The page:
Thursday, 15 December 2011

Books: A.B.C. Warriors: The Black Hole


A.B.C. Warriors
The Black Hole
Written by Pat Mills
Art by Simon Bisley and SMS


Available now from Islington Libraries
You can reserve this item for free here:

Hell yes. Or maybe I should say (even better): "BIG JOBS!"

I was not expecting to enjoy The Black Hole. It was one of those books that I picked up to read more out of dutiful necessity for the Islington Comic Forum rather than something I expected to enjoy. And the first third of seemingly mindless robot destruction with an extra heaping muscles and guns (which kinda bordered on the fetishistic) and a story that begins halfway through and makes several reference to other books that I'm tempted to say that I haven't read (but the truth is rather that I had read them a long long time ago and can't quite remember - so the feeling of not really knowing what's going on is pretty much the same).

But then - I dunno - I was reading it with a feeling like I was just trudging through and then suddenly it all started clicking into place and the fun started kicking in - and instead of feeling bored (in that special kinda of way you only get from too much robot action - which is different to say watching paint dry or whatever) a smile started to creep across my face.

Starring the motley crew that is the A.B.C. Warriors (for those that don't know: it stands for 'Atomic' 'Bacterial' and 'Chemical' - and it's the type of warfare they're designed to take: so think Transformers - but without the Transforming and with more (a lot more) of a psychotic edge: crazy killer berserker robots basically - but "A.B.C. Warriors" sounds a little nicer) and taking in plenty of big ideas - this is a book designed for all sort of cheap thrills - even as it sneaks in a few grand philosophical ideas on it's underbelly. The artwork is by the legend that is Simon Bisley and SMS (???) can be very noisy at parts and Bisley (who I reckon was probably just starting out) is a little over the place in parts - but it is kinda cool how the black ink gushes everywhere slightly out of control and it all helps to add to the chaotic nature of the script.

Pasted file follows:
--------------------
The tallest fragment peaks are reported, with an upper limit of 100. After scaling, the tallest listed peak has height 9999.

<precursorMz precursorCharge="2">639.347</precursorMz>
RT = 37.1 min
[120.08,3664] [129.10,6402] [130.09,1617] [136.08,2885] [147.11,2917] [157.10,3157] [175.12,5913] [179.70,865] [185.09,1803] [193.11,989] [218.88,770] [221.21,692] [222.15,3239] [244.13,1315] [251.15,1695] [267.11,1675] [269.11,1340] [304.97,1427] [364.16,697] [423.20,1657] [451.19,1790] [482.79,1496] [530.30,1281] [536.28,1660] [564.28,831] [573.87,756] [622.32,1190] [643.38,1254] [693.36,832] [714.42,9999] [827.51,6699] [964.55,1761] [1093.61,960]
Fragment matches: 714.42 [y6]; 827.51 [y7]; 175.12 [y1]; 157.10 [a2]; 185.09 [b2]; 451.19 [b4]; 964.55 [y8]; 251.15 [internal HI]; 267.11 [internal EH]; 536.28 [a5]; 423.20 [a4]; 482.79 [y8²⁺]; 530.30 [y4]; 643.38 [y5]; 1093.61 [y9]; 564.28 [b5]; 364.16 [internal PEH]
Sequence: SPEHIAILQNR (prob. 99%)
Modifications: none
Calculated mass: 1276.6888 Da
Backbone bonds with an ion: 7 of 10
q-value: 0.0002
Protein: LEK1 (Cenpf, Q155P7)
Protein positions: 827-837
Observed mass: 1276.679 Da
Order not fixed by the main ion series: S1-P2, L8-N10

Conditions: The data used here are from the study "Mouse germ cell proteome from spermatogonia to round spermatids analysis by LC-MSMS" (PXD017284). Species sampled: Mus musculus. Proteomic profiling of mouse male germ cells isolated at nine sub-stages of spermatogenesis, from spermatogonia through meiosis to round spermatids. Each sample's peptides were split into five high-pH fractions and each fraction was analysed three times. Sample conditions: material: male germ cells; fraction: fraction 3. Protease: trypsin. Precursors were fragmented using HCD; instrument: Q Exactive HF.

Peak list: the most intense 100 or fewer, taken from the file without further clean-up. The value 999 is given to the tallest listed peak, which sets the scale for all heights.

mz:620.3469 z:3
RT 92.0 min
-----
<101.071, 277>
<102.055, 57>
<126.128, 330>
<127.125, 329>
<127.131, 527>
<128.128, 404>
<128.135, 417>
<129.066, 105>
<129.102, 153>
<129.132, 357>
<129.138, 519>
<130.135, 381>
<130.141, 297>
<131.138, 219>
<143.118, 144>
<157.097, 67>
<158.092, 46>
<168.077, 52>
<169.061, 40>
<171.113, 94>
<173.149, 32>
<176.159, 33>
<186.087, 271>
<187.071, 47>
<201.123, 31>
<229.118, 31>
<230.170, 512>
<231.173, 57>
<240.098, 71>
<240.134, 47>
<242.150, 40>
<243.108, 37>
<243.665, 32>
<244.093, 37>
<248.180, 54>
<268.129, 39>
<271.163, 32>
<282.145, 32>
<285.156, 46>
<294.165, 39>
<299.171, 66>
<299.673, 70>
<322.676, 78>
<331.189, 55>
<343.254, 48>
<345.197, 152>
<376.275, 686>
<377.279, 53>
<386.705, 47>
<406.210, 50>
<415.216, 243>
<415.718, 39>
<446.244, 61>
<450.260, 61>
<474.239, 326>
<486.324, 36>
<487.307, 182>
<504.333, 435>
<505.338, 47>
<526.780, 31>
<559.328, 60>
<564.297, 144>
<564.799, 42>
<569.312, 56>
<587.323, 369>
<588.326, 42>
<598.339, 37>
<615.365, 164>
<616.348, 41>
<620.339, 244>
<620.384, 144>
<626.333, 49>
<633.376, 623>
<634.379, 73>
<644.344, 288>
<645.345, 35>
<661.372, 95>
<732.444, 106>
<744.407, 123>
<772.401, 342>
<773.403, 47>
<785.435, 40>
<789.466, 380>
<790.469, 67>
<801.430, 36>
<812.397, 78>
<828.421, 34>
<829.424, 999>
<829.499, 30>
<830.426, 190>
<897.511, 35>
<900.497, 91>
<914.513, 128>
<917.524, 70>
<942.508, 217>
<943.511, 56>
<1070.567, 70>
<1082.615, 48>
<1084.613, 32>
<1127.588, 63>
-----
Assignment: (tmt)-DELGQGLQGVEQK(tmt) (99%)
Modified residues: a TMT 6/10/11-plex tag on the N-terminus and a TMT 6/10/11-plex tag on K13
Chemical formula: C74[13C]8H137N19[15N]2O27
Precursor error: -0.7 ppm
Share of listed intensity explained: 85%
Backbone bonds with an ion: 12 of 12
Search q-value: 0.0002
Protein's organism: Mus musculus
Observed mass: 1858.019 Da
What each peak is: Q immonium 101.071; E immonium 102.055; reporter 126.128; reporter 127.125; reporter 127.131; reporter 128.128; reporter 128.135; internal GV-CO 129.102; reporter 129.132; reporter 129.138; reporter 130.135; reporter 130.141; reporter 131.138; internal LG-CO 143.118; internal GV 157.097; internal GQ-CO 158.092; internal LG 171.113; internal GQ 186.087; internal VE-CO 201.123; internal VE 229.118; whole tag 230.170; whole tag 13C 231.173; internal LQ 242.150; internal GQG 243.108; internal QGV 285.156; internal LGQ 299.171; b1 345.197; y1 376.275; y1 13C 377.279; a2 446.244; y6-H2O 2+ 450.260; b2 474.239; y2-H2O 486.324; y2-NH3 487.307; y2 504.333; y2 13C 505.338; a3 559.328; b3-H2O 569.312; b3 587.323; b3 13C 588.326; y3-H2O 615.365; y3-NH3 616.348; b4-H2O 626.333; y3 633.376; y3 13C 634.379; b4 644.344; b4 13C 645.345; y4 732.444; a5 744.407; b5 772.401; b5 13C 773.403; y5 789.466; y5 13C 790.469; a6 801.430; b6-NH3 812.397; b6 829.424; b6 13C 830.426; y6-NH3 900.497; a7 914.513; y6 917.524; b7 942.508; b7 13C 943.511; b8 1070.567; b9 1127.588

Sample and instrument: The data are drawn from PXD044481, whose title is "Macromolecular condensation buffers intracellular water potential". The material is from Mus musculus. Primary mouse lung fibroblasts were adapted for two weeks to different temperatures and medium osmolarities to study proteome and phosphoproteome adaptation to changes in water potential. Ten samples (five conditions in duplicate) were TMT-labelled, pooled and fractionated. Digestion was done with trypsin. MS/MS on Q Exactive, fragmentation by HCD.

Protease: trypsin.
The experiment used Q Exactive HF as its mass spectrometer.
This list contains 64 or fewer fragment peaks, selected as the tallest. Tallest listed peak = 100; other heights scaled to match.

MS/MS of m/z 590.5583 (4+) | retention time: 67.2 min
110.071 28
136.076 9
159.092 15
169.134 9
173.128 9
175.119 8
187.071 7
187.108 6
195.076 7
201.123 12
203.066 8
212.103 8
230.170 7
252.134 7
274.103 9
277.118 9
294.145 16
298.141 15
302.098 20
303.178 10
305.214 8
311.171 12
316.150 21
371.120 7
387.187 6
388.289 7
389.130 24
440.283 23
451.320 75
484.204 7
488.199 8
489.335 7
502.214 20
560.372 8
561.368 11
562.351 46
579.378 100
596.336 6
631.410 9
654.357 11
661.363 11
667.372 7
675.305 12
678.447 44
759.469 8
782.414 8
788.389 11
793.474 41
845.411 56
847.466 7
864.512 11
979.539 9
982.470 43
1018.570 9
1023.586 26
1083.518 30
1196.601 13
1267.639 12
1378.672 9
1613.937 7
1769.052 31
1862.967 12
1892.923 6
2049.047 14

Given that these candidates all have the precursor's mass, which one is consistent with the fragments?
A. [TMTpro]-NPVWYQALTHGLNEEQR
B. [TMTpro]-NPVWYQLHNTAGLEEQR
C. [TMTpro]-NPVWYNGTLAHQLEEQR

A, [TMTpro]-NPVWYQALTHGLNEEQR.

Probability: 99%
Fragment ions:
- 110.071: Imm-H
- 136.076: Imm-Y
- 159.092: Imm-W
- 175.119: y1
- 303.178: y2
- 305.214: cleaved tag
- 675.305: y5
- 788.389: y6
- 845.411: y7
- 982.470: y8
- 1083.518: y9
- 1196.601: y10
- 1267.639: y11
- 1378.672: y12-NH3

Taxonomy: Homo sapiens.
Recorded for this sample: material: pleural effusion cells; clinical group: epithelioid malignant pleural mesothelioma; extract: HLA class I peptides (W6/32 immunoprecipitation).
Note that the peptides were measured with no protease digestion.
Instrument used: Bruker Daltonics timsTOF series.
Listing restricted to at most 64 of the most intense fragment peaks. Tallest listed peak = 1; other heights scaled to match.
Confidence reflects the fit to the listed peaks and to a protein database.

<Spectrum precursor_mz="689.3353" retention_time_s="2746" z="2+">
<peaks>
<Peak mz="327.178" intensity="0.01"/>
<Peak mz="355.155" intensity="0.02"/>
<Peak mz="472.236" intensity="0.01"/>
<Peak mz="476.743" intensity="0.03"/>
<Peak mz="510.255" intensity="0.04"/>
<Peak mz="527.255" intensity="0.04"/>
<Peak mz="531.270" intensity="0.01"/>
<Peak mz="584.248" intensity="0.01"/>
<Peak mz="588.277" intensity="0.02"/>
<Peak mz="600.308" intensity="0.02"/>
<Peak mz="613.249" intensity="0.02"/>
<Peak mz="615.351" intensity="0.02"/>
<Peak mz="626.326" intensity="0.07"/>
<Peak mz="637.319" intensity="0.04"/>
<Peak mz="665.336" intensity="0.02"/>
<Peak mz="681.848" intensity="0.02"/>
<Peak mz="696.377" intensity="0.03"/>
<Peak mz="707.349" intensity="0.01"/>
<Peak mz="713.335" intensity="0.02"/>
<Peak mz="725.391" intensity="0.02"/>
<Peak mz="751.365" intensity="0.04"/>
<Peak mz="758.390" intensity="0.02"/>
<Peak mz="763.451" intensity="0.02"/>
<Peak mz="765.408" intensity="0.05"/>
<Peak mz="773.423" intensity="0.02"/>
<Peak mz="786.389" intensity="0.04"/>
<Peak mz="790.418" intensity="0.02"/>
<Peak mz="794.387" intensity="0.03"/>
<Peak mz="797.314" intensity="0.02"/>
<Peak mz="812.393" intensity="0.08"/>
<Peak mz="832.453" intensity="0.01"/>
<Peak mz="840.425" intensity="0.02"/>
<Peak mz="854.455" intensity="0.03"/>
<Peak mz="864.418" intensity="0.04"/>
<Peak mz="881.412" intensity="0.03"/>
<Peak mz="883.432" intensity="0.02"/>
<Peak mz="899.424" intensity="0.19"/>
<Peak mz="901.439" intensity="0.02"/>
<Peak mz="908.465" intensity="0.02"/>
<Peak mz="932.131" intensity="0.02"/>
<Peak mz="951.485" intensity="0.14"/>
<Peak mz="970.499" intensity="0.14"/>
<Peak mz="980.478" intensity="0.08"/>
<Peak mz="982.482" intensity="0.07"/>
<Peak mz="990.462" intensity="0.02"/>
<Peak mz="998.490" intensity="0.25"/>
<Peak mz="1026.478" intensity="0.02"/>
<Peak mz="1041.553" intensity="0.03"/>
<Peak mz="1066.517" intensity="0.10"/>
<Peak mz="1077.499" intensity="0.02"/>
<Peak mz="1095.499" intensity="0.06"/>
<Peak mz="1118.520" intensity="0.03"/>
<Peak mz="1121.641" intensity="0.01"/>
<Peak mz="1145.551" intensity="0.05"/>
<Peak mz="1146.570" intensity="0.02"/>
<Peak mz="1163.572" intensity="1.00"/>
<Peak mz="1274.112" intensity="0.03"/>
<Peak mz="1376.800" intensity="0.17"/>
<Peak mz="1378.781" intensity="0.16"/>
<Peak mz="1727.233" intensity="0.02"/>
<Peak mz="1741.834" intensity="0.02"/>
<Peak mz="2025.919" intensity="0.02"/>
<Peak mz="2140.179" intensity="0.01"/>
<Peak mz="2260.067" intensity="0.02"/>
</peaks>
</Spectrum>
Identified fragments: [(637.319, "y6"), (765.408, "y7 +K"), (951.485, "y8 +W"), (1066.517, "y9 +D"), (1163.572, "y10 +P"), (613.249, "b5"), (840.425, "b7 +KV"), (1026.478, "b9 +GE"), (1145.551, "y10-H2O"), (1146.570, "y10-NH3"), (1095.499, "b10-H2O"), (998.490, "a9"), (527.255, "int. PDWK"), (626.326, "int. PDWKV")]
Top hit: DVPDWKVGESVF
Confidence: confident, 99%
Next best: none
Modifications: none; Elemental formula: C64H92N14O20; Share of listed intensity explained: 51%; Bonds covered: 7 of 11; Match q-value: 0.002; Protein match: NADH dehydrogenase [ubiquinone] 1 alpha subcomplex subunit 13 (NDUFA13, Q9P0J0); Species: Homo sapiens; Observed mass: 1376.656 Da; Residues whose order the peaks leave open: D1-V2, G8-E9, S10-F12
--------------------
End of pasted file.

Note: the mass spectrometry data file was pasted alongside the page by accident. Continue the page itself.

Also - I would be remiss not to mention that it features "The Greatest Robot Ever Created" (who felt like he'd stepped out from the pages of a Douglas Adams book - which I'd say is high praise indeed).

Don't be taken unaware by the form - originally published in 2000AD in short little 5 or 6 page gos way back in the 1980s - it tends to shift it's style around a bit in order to keep the readers (teenage boys mainly) on their toes: but then that magpie sensibility that keeps it hopping from one idea to the idea is a big part of what makes it all so very thrilling...


Links: Are You A Serious Comic Book Reader? Powerful Panels: ABC Warriors, 2000AD Review Review.

Further reading: Sláine: The Horned God, The Adventures of Luther Arkwright.

All comments welcome.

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